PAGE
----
Rome—The Throat of the World

An Obelisk, gorgeous and ancient articles like this are frequent in Rome

Dotted around the marvelous and massive stone playground lies the ever timeless S.P.Q.R., signifiying that you’re now standing in a very ancient place: Rome. Traversing the sprawling network of milennia-old roadways and routes will seriously impress upon you the haunting majesty of the former seat of the world’s most ambitious empire.

A monk on a cellphone. I don’t think that’s a sight you’re likely to see anywhere else.

We arrived by bus into the very heart of Rome’s web of transportation, Termini (Italian; “Termination”, or “Finish” in English). If all roads lead to Rome, then all roads in Rome lead to Termini. Overwhelming seas of doe-eyed tourists and disgruntled Italians shuffled endlessly out of the glass and stone station, overpowering anyone or anything standing in their path, cars included. We had only moments to scoop and drag out of the airport shuttles’ cargo bay our luggage before a fortissimo of horns erupted from the one-lane two-way street; which was all motorists had to navigate through one of the world’s most populated cities.

My first impression of Rome is that anybody who lived here would absolutely despise travel, and anyone who did it. Firstly, because clueless tourists obstructed locals in almost every way possible—during their breakfast, lunch and dinner, even—by photographing them, asking them for directions (and you’ll need them to navigate Rome), or simply staring at them, gawking, like an anthropologist studying them and their ways.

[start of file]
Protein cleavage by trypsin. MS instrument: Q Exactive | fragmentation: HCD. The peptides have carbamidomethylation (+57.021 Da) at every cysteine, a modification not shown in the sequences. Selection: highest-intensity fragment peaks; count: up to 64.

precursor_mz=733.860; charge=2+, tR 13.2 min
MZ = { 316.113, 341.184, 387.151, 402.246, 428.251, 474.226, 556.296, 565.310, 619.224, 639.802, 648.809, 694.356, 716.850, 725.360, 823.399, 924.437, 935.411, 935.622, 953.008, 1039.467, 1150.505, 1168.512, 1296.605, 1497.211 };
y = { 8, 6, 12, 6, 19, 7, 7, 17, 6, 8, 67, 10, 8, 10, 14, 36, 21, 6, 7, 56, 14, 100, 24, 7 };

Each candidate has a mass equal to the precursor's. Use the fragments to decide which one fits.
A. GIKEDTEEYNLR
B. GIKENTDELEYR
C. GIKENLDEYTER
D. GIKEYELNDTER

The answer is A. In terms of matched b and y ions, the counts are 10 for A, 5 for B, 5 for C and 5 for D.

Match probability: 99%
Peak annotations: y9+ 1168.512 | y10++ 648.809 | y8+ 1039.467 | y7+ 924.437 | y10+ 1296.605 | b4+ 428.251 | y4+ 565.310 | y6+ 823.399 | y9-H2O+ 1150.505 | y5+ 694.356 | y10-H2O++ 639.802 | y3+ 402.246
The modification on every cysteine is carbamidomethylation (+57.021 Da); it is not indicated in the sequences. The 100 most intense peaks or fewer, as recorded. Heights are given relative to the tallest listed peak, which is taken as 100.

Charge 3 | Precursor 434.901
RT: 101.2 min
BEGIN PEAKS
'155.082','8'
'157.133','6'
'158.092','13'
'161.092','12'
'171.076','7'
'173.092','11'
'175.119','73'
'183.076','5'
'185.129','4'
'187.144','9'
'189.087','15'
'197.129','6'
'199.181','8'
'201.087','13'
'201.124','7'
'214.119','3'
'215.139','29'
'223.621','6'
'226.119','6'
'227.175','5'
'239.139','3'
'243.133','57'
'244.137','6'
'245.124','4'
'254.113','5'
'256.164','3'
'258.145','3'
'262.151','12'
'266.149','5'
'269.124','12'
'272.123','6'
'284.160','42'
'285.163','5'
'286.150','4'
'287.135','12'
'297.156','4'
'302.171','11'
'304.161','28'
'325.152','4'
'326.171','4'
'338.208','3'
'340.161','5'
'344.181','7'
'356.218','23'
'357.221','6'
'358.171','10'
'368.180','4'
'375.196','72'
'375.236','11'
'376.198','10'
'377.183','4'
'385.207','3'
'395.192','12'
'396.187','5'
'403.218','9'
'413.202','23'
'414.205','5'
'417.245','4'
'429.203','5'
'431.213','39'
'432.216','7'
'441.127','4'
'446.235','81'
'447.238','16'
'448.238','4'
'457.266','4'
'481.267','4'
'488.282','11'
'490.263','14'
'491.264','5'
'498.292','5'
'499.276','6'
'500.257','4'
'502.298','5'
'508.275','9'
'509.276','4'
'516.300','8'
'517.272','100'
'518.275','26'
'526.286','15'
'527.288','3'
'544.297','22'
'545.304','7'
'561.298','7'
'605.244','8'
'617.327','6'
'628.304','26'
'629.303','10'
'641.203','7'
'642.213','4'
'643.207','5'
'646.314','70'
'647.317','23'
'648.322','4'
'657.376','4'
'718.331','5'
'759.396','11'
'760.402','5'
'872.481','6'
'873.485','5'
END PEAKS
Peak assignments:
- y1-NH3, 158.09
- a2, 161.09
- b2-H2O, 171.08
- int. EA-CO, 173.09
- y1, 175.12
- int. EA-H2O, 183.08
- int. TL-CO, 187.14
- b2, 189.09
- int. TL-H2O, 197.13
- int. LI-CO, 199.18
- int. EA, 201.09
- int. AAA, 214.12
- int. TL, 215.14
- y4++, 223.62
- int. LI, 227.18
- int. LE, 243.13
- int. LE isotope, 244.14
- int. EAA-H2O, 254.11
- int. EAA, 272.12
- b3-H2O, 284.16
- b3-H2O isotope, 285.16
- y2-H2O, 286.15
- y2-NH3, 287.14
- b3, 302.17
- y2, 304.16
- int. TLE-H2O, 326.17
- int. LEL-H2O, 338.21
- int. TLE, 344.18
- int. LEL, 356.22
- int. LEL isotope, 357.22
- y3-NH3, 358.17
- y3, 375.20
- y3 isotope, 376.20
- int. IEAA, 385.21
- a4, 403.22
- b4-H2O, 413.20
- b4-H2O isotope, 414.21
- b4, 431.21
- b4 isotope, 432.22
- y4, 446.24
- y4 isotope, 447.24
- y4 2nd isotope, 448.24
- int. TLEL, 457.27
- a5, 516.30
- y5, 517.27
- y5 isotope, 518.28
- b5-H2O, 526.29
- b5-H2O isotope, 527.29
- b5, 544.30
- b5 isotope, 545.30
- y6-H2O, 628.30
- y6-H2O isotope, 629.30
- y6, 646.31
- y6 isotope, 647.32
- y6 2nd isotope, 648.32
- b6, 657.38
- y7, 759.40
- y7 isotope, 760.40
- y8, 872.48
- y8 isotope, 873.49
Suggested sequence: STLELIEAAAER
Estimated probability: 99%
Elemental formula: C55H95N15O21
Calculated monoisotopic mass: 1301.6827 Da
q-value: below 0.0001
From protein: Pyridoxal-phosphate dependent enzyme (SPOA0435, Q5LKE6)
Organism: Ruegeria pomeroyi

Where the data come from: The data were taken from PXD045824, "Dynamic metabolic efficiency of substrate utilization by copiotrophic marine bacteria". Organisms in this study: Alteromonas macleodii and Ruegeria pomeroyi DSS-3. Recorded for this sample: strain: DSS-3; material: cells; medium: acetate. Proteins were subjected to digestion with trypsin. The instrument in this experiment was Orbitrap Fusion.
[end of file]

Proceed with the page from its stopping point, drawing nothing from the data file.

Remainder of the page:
Every road in Rome is like this, in both miniscule width & massive activity

Although, such bulging waves of people beget complexity, and complexity begets danger. Because every web has its spiders, and Rome is no different. Sliding through the cracks of the law, at every major tourist junction in Rome, you’ll find two things: military, and criminals. The two groups seem to mutually ignore each other—all while an underappreciated and understaffed police force struggle to maintain order in the chaotic network. You see, in Italy, there are two police forces, the Polizia di Stato (Italian; “State Police”, in English) and the Arma dei Carabinieri (Italian; “Arm of Carabineers”, in English). Though the former boasts an impressive 100,000+ sworn members, they are infrequently present in hot spots in Rome, partly due to the lack of training, equipment, and manpower required to handle the eight million citizens and the seven to ten million tourists which pass through each year (which even reaches twenty million in Holy years). The latter, the Arma dei Carabinieri, are a branch of the military. They’re a secondary, militarized and motorized defence force, which bridge the gap between police and military. They even have their own emergency number (112, whereas regular police are 113).


The Carabinieri are military-trained fighting force. Do not ask them questions, for directions, or how their day was. DO NOT EVER try to take a photo of them. They’ll confiscate your camera (if you’re lucky), or ask you to delete it (if you’re luckier still).

Carabinieri soldier. Taken with my 200mm lens at about 50 metres (cropped). That’s as close as you’re gonna get with a camera.